Henry Sheldon was a collector in the late 1800s in Middlebury, Vermont. After his death, his collection remained in his house at 1 Park Street and became the Henry Sheldon Museum. One of his most interesting pieces, however—an infant mummy prince—did not end up in the museum, but was instead buried in a cemetery about half a mile away.
As is understandable even to non-collectors, Sheldon wanted to add a bona fide Egyptian mummy to his collection, so he arranged to have the mummy of a two-year-old Egyptian prince shipped to him from across the ocean. But it arrived in such a degraded condition that Sheldon never put it out on display, instead “archiving” it in his attic.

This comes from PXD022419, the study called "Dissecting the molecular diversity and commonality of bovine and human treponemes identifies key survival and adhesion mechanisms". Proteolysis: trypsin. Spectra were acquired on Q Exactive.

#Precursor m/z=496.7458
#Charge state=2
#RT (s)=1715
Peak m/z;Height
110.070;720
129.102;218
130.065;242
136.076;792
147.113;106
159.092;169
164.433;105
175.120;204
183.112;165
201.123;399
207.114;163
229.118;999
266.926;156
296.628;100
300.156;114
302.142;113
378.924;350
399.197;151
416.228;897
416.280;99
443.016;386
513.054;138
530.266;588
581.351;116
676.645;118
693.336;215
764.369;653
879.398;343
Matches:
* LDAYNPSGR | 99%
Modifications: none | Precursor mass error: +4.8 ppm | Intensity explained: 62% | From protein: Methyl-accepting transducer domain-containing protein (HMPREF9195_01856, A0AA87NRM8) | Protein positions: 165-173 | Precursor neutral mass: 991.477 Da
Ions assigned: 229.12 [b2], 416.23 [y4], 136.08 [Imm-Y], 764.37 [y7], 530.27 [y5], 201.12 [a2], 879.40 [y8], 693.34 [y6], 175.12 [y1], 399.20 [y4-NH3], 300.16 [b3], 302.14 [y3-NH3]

Decades after Sheldon’s death, a curator at the Henry Sheldon Museum named George Mead discovered the infant mummy prince and had him cremated and buried in his own family plot in tiny West Cemetery on Route 30, across from the Middlebury College Museum of Art.
The inscription on the simple rectangular stone includes the images of a cross, an ankh, and a bird. It reads:
Ashes of Amum-Her-Khepesh-Ef Aged Two Years Son of Sen Woset 3rd King of Egypt and his wife Hathor-Hotpe 1883 BC